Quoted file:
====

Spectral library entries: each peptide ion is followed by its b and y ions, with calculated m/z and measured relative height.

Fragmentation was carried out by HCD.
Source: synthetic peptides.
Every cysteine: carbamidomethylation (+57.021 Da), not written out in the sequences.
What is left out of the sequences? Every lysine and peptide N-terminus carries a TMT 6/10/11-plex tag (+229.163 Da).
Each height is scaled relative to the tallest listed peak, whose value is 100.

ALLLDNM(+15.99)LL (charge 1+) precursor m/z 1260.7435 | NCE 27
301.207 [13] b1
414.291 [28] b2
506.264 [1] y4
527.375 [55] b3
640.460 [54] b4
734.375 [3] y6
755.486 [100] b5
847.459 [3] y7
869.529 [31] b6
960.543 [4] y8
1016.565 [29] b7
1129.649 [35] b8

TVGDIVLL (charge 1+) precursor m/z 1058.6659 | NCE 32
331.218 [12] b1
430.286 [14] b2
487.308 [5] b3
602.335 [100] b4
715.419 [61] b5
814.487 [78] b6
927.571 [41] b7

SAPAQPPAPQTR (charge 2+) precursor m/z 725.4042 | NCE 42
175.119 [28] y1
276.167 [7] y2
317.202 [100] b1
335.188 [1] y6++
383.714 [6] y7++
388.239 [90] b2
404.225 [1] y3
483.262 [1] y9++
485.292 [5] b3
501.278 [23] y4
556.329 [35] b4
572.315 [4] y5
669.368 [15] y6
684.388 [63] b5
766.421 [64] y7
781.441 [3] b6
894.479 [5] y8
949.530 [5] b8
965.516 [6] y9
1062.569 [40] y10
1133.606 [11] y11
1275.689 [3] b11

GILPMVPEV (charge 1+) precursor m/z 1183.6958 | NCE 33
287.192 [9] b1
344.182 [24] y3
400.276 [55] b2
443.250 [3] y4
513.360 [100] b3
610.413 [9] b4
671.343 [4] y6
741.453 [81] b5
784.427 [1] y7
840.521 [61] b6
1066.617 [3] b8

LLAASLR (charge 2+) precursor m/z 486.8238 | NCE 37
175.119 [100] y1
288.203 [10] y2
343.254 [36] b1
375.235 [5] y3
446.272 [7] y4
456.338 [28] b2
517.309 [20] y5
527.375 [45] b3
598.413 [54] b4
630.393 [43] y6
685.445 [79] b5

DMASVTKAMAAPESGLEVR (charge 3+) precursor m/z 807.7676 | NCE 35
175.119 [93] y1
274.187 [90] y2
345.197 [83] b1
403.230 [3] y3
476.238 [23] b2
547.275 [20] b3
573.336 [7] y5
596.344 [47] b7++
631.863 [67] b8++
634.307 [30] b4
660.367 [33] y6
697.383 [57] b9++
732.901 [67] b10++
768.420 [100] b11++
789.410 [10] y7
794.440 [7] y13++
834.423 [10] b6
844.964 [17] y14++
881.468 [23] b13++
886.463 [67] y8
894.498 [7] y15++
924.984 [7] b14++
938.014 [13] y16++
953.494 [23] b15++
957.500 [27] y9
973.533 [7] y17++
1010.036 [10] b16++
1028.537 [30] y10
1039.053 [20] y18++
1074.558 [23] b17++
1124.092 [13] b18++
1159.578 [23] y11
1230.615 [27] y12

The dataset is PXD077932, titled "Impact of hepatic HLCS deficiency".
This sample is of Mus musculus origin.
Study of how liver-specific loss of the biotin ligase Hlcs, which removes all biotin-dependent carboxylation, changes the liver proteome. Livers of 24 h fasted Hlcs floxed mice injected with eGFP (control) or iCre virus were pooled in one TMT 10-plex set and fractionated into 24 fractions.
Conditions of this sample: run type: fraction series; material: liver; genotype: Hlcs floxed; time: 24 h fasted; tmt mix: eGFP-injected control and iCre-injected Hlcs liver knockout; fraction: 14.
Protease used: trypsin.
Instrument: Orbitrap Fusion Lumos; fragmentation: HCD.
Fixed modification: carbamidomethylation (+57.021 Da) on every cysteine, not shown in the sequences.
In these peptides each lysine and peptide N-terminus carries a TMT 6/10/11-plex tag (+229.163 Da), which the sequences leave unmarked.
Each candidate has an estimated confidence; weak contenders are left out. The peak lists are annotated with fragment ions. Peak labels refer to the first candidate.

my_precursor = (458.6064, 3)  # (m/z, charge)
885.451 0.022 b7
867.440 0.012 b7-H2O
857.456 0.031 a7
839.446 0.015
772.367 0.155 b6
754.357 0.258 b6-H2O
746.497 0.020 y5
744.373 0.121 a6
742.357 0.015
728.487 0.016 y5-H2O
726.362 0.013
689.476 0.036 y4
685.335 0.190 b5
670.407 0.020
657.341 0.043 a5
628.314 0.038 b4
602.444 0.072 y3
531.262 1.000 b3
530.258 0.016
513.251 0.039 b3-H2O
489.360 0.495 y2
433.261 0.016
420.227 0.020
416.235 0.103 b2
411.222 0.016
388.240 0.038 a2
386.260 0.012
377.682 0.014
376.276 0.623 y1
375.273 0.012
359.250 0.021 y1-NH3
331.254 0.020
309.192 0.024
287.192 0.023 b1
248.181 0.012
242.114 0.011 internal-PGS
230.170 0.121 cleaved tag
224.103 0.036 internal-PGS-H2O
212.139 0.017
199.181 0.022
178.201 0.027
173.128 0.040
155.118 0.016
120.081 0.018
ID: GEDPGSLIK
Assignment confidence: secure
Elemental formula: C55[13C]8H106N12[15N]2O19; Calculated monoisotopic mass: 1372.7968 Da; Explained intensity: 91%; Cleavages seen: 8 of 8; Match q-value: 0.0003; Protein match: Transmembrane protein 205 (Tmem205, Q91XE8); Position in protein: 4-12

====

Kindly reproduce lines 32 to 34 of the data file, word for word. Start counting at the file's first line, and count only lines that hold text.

335.188 [1] y6++
383.714 [6] y7++
388.239 [90] b2